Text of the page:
JTR Response: As noted above, EH wrongly implies that TR advocates affirm the CJ based on analysis of extant Greek mss evidence. Clearly, this is not the case. TR advocates held to the CJ when there were only four extant witnesses to it. Further witnesses have not “proven” its authenticity empirically, but they have provided evidence of its appearance in the Greek tradition and also of its tenacity in the Christian tradition.
Maybe I have been reading too much from textus receptus advocates, but it struck me that some of the arguments I hear from them actually work against the textus receptus position once you take the time to step away from the grand claims and look at how the specifics about manuscripts fit in with those grand claims. I often hear from people who want to do away with modern textual criticism that the textus receptus is based on manuscripts with known provenance (and I think they mean “approved texts used by the Church”) whereas the Oxyrhynchus papyri were discarded as rubbish, etc. (Yet I don’t think I’ve ever seen any textus receptus advocate making this claim acknowledge the lectionary markings in Codex Bezae, which are as sure indicators of church use as anything.) In my experience, some of the manuscripts whose provenance we do know are the ones that should be most quickly rejected by people whose position on the text is derived from a particular reading of the Westminster Confession or London Baptist Confession. This is why I made all the references to Roman Catholic provenance in this post. If Protestants (specifically, those who actively align themselves with the Protestant Reformation and the Puritans and claim to have the correct view of the text based on confessional statements made in the 1600s) are citing the Greek manuscript evidence for the CJ, they are appealing to manuscripts produced by, owned by, and used by those whom their own theological predecessors rigorously opposed.
JTR Response: First, one wonders which TR advocates EH has been reading. No specifics are given. Second, he suggests that the arguments of TR advocates in support of that text actually work against them. This is seen, he says, once one steps away from their “grand claims” and looks at the specific manuscript evidence. One wonders what EH means by “grand claims.” Is it simply the claim that the TR has historically been and should continue to be looked to as the authoritative and authentic text of the Protestant Scriptures? He takes exception to a preference for this text over ones based on modern discoveries of mss. of unknown provenance (like the Oxyrenchcus papyri). But is it really wrong to prefer a text affirmed by usage in Westminster rather than one of unknown provenance in Egypt? I’m not sure about his drift in reference to lectionary markings in Codex Bezae. Is his point that it was used in some church tradition? But its obscure readings were, in fact, rejected as authentic, right? Doesn’t that argue in favor of the preservation of the true text in spite of obscure counter-readings and not against it?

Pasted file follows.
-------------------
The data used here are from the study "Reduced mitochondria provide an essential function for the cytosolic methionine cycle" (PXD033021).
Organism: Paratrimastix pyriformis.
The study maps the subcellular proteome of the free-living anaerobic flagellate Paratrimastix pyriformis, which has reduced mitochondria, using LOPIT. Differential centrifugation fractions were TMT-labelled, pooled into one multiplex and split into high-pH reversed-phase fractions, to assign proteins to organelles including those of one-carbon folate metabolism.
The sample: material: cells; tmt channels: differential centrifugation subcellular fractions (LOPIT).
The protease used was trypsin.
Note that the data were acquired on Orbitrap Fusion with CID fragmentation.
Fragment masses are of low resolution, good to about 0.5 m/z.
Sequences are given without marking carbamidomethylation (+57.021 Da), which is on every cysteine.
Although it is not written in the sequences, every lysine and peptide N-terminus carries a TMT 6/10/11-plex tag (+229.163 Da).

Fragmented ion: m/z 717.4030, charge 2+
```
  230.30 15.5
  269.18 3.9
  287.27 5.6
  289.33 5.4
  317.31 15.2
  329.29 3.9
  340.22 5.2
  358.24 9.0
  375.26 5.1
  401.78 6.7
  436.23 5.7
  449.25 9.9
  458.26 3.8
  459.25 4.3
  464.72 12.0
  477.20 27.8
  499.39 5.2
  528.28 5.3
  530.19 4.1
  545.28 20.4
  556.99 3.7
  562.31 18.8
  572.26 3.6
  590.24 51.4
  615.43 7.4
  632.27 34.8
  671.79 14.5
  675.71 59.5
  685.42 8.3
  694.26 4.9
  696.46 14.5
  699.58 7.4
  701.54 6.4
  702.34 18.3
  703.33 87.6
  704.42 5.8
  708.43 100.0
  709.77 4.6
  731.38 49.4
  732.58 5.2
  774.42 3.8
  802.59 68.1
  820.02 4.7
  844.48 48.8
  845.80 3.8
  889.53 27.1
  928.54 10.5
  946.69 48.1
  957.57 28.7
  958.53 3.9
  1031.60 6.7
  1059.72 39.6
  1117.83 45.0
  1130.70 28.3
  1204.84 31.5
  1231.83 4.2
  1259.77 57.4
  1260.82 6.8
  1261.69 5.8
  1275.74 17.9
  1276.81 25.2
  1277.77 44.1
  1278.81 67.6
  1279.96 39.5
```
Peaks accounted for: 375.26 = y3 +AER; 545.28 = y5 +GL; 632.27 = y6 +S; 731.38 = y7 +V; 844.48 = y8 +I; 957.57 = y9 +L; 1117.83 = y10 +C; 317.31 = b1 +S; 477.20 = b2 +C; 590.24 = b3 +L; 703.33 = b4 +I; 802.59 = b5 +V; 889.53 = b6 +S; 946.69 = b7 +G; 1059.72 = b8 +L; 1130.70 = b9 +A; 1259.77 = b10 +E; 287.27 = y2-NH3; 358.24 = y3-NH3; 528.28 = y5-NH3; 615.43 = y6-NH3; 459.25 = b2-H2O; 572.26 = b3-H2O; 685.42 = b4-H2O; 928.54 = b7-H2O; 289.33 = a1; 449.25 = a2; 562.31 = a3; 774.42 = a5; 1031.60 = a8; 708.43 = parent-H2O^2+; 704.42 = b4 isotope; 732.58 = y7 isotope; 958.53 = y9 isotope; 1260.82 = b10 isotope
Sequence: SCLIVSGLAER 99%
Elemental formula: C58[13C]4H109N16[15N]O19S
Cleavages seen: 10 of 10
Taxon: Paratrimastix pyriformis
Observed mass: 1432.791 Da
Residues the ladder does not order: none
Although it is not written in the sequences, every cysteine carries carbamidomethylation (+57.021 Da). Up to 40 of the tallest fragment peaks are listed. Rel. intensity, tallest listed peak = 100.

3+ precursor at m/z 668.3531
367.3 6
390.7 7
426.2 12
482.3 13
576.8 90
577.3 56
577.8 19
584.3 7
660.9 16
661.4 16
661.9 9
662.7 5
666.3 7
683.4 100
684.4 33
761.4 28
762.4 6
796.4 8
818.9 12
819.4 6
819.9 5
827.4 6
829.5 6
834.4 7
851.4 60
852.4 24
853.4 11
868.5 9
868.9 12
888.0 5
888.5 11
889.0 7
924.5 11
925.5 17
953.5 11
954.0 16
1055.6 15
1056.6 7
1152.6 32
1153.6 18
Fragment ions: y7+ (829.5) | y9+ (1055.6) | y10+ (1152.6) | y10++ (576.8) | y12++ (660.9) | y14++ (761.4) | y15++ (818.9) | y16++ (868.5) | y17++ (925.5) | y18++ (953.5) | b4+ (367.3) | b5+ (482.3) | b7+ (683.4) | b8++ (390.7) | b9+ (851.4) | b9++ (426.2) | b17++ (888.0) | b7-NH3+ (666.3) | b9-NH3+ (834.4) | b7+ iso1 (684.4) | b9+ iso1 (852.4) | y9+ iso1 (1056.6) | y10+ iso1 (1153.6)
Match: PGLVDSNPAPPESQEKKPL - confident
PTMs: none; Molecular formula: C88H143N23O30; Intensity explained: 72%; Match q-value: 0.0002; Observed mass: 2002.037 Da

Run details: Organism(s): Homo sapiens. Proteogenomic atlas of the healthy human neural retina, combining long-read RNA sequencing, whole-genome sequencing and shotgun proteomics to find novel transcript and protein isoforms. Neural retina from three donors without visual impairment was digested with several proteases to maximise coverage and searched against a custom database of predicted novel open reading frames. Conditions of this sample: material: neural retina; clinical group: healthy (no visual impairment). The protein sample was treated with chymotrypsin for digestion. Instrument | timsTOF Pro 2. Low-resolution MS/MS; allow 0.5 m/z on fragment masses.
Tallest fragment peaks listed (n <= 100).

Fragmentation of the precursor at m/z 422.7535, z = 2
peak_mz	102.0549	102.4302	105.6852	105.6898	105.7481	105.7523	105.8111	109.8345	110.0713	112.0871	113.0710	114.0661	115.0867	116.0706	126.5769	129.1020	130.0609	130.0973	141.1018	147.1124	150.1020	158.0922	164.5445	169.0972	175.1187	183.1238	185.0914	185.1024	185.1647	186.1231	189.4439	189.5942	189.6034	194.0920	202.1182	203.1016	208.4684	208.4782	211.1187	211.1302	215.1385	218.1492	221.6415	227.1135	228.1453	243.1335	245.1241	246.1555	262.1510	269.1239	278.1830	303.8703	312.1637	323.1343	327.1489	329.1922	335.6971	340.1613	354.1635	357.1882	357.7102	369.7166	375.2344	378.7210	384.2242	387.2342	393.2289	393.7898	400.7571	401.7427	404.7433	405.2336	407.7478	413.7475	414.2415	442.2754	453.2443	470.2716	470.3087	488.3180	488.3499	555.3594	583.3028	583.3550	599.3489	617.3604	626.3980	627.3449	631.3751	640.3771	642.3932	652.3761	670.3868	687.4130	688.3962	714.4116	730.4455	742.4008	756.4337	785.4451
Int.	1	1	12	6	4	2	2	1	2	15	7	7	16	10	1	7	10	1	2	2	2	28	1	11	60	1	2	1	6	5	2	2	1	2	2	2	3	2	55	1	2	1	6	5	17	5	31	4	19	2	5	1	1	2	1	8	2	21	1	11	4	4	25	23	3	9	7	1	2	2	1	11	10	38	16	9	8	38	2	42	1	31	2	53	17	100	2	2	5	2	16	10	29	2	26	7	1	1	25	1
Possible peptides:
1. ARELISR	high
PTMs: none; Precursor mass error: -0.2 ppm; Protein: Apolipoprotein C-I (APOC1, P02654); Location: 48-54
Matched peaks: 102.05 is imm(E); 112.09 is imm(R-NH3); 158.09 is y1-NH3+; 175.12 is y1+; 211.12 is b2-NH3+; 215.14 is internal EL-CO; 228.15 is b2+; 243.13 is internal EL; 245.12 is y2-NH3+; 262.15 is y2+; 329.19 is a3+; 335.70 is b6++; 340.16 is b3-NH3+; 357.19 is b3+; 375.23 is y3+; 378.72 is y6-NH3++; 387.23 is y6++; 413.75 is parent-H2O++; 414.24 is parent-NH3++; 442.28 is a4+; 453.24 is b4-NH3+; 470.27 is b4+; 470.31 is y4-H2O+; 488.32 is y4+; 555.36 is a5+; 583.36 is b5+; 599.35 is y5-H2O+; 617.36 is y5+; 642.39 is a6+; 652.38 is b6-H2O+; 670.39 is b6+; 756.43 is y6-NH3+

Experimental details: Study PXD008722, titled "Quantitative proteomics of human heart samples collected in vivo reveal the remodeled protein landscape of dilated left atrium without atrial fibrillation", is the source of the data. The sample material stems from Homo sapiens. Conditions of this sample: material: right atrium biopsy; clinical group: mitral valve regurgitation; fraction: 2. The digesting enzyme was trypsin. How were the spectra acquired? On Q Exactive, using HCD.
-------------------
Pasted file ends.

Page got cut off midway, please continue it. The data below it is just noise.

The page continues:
He takes special aim at confessional Presbyterians and Reformed Baptists who prefer the traditional text. The charge is inconsistency, since some of these late mss. which witness to the CJ have a (dreaded) RC provenance.
I do not think this argument is well founded. In fact, it reminds me of the arguments sometimes made against the TR I’ve heard from the likes of JW and Dan Wallace, that the TR is suspect because Erasmus was Roman Catholic!
We need to point out again that though Erasmus’s edition of the Greek NT were foundational to the emergence of the family of printed TR mss., the validity of his text was affirmed by Protestants like Stephanus and Beza. We might also point out that prior to 1517 nearly everyone in Western Europe was at least nominally Roman Catholic. For the examples surveyed here dating post-1600, in particular, this argument seems especially irrelevant, given that they were composed after a Protestant consensus on the authenticity of the CJ had already been forged. IMHO, the fact that the CJ represents a point where RCs, and Eastern Orthodox, for that matter, as well as Protestants find agreement is not a matter that in any way discredits the Protestant affirmation of its authenticity.
I find two further distinct ironies in this line of argument:
First, it is ironic for an evangelical modern text advocate, like EH, to chide TR supporters for supposedly making use of “RC” evidence, given that such men have essentially suggested that confessional commitments should be irrelevant when doing text criticism. Tommy Wasserman, for example, has suggested we should approach the text as though God does not exist. If there is concern that orthodoxy should be considered as paramount in doing text criticism or in examination of textual evidence and its provenance, where was the hue and cry from such men when a Roman Catholic served as one of the editors of the Novum Testamentum Graecae in the 1980s, or when a Mormon was appointed as an editor of the Biblia Hebraica Quinta in 2009?